Now a days, if you are working in a Bangladeshi company that has something to do with anything even distantly related to the terms Digital or Technology then chances are very high your job title ends with either Manager, Analyst or Architect.
Keeping all the cheesy skepticism aside, the booming adoption of technology has brought about fundamental changes in the way customers interact with businesses on a day to day basis. As a result, companies have had to re look back at the way they do business. Unfortunately, the collateral damage for this has resulted in a plethora of fancy job titles and confused workforce trying to learn either Digital Marketing or Data Analytics. To make things worse – the so called Digital Jurgon Gurus have done a great job at making things a lot more esoteric that they were supposed to be in the first place.
Businesses are only as complex as we make them to be.
Whether it the digital or the physical spectrum of it. And most likely, the better than average employee who was not born a digital native – already has many of the basic skill sets required to make a difference. What they need is a change in perspective. Aside from the core subject matter experts, what the modern business requires is often a jack of all trades role – filling in where there are gaps in the organization, ranging from strongly strategic to the severely tactical.
In my experience of working with large companies during and after their digital transformation, I have come across three core things that would set anyone apart in this cutthroat onslaught of Digital Competency based workforce. These three things are so fundamental in nature that even people in all sorts of organizations can benefit from following them.
1. Always Solve Problems!
The first and perhaps the most important skill that a modern workforce must have is the ability to identify, understand, and solve problems. There are very few roles in an organization that does not involve some form of problem-solving — from customer support who answer to customer calls and resolve issues as quickly and effectively as they can, to sales guys who must understand as fully as they can the pain points of their prospective customers and how the product they’re selling can benefit them, to development and IT who need to focus their efforts on a daily basis to solve the problems that are presented to them.
Whenever you find yourself in a tight situation, overwhelmed by what to do – consider very carefully how your current role fits into this paradigm — what are the specific steps that you take when faced with a problem, how do you decide what course of action to take, and how do you know that you’ve solved it in the best way possible? You already know the story, you just need to look at it from a different angle.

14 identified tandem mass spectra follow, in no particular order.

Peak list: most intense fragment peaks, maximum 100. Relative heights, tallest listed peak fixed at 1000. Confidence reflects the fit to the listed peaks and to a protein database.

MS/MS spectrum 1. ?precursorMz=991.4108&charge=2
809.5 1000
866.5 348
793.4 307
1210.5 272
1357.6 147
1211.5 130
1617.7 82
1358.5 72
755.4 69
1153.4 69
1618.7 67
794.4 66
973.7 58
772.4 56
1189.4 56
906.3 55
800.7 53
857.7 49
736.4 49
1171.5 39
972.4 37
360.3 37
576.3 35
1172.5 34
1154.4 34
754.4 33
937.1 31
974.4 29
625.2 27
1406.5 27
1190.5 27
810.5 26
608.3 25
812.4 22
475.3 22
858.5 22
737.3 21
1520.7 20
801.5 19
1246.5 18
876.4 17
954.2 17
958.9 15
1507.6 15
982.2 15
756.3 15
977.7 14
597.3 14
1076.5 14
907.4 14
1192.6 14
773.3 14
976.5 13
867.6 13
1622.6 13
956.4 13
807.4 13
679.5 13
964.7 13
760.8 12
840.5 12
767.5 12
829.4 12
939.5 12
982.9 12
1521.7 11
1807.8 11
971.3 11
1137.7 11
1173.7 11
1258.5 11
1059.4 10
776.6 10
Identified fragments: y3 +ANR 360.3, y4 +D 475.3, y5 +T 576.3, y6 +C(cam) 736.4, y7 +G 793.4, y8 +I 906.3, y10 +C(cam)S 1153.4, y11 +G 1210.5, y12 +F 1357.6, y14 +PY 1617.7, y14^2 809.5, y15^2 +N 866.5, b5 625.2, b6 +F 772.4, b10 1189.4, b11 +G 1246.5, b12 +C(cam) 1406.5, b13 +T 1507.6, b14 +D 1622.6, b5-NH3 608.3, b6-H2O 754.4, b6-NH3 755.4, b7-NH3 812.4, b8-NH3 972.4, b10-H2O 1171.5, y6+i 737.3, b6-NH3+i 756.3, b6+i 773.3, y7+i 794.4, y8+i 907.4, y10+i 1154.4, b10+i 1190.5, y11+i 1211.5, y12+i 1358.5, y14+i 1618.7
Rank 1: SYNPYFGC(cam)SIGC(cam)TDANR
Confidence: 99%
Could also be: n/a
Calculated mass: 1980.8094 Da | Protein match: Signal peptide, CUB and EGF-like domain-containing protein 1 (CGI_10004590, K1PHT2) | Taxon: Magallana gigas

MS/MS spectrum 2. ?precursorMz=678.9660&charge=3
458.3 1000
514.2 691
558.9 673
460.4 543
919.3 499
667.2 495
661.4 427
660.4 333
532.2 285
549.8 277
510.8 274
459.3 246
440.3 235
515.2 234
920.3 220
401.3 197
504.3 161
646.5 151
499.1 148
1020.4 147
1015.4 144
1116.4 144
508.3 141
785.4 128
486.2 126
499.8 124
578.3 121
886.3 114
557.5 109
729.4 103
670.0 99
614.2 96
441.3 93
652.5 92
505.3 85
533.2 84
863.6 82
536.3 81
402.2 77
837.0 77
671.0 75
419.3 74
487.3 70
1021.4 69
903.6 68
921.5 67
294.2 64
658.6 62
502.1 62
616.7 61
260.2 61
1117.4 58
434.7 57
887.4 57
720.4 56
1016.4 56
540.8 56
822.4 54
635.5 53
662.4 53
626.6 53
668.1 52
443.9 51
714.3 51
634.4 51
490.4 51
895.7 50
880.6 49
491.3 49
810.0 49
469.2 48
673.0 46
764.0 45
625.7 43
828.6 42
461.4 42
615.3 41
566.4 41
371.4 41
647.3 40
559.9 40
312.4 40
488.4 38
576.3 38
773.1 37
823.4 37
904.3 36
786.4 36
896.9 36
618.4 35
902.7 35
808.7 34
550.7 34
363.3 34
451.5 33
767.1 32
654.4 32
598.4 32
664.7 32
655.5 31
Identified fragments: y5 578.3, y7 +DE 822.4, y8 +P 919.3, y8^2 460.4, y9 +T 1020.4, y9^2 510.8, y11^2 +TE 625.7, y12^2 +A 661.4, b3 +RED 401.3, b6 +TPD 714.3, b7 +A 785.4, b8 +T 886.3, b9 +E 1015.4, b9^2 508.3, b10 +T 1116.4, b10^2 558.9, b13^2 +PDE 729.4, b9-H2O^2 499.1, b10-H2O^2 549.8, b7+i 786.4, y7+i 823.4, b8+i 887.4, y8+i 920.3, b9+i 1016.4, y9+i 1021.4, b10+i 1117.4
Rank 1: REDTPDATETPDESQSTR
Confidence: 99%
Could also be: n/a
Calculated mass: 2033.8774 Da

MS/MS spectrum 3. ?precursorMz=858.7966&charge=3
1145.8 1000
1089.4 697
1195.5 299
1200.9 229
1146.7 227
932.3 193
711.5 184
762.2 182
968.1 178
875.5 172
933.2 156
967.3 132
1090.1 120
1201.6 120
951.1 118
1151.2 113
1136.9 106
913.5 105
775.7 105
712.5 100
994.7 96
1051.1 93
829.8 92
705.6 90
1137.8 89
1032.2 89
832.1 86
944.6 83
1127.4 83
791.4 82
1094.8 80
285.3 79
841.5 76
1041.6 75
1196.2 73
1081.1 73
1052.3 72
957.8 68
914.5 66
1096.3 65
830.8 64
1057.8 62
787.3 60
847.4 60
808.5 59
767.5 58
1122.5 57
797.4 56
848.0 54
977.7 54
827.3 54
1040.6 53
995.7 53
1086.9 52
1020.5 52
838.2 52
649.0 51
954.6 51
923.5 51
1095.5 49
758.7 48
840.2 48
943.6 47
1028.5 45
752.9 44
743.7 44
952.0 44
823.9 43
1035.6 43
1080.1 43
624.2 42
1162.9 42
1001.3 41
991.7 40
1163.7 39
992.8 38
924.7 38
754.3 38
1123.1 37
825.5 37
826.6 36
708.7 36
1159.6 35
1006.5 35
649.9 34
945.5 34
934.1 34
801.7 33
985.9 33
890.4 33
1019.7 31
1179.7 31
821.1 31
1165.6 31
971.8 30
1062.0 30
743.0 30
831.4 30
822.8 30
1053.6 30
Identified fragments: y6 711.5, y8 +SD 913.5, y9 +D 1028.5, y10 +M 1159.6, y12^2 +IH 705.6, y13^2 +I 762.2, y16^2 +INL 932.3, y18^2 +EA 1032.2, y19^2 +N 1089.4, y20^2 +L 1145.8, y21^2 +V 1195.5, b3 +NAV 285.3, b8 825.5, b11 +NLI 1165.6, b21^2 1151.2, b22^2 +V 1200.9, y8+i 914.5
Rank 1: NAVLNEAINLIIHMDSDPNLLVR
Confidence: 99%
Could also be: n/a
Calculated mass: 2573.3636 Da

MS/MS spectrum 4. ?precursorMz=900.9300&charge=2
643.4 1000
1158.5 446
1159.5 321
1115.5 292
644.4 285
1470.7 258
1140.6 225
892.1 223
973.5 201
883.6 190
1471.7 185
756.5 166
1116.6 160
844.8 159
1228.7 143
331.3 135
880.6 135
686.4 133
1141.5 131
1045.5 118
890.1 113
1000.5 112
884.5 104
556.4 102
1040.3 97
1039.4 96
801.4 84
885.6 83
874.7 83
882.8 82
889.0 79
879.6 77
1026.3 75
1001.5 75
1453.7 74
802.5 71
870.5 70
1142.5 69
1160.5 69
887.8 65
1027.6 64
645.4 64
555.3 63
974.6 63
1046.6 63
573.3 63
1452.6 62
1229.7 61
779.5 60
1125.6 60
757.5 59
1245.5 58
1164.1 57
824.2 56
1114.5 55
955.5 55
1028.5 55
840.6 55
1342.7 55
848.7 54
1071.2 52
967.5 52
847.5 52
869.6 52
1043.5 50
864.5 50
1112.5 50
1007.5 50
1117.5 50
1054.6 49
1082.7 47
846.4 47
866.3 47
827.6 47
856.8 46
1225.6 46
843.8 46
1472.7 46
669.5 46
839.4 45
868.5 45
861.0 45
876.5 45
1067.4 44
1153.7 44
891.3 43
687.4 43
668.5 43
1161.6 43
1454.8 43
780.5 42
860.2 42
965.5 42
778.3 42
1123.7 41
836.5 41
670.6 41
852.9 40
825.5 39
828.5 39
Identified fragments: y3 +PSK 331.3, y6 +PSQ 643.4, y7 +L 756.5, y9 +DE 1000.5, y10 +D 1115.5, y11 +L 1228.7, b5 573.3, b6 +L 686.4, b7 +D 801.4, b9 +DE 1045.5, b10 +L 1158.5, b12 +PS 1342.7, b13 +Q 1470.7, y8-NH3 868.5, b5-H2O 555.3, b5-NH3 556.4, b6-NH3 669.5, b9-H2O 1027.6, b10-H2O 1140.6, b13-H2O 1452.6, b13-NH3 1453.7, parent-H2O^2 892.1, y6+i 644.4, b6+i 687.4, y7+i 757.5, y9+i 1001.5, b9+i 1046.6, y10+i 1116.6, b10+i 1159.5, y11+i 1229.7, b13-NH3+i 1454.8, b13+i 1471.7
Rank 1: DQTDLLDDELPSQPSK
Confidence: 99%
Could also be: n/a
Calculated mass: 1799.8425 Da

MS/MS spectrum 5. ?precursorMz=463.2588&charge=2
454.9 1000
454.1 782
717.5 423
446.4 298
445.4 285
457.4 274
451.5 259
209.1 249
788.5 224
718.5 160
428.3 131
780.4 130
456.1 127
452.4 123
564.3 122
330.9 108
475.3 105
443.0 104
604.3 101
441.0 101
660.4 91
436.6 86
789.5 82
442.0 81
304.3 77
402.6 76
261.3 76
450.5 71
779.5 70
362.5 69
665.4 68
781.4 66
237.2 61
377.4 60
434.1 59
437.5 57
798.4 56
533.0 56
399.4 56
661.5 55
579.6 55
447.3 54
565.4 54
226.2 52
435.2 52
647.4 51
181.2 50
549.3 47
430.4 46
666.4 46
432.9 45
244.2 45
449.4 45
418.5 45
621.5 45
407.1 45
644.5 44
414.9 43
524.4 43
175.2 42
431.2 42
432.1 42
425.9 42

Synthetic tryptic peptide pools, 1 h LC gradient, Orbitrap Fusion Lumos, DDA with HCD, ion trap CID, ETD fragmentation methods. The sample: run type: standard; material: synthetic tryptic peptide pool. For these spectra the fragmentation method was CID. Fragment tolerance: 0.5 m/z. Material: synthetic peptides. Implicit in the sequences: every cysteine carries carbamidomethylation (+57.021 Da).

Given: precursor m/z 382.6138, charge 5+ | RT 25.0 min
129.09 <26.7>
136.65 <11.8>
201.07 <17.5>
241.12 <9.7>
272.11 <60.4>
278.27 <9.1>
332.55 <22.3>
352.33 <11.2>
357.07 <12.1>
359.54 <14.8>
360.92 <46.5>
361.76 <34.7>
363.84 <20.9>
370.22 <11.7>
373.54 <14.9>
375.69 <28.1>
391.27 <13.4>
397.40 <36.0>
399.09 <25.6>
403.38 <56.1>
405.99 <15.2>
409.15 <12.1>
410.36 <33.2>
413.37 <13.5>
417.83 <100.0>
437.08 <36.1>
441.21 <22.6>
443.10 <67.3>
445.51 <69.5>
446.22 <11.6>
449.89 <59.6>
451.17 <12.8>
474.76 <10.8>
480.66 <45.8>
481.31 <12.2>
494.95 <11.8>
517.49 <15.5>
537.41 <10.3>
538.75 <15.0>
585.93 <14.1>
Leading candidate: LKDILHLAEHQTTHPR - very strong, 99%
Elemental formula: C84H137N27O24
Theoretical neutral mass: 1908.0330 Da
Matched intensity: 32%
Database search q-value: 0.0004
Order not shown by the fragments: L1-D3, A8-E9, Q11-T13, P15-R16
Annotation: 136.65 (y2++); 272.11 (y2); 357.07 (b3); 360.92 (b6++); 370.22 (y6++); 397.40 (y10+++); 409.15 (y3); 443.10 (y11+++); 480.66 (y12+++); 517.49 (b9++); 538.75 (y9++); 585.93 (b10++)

2. Be Customer-Centric Or Go Home!
Even in companies that aren’t entirely embodying a service provider mindset, the vast majority of the roles require employees to be focused on the needs of the customer and the user. Customer centricity is the essential lens through which you must approach your jobs every single day. Whether you’re working in customer service and taking calls directly from angry customers, or you’re working in sales and engaging directly with the market and helping potential customers realize the value of your product, or you’re working in development team and trying to figure out not just how you would use a new feature, but how the ultimate end user will do so, you’re in the business of being customer-centric.
Customer First Revenue Later
When considering how to describe your prior experience in a cover letter or on your resume for a transition, you should focus on when, where, and how you’ve focused your attention on customers over your own perspective (or the perspective of others without strong customer connections). That would set you apart from the crowd of people who boast having a new useless certification added to their resume every other year.
3. Lead With Influence, Not Authority!
Remember the last time your company brought in a Leadership expert or that HBR article that you were reading over your commute to office – guess what, it was right! Great people lead through influence, not authority. We don’t get to tell people in the organization what to do, you have to convince them that it’s the right thing to do. Almost every successful individual contributor in an organization already practices this on a daily basis. It is very important to internalize the simple fact that we work with other people day in and day out. And these people have different motivations, different agendas even different goals.
If you can go into a meeting with different departments, or even different people on your team, and walk out with a plan of action that’s 80% of what you went in wanting the outcome to be and did not loose the support of your team and stakeholders, you’re already a pro at this, whether you realize it or not.
This also applies when you’re trying to figure out what kind of statement you want to make in your cover letter and resume. Remember this point and ensure that somewhere in your job history you explain how you’re capable of influencing others’ decisions. It makes you readily employable.
The Concluding Remarks
No matter where you sit in your organization, chances are good that with the right perspective and point of view, you can likely position the things you do to fit the needs of this digital economy. Mindfulness and daily practice of the above mentioned concepts have helped thousand others move ahead in their career. How do you think it will affect the way you work? Let me know in the comments section!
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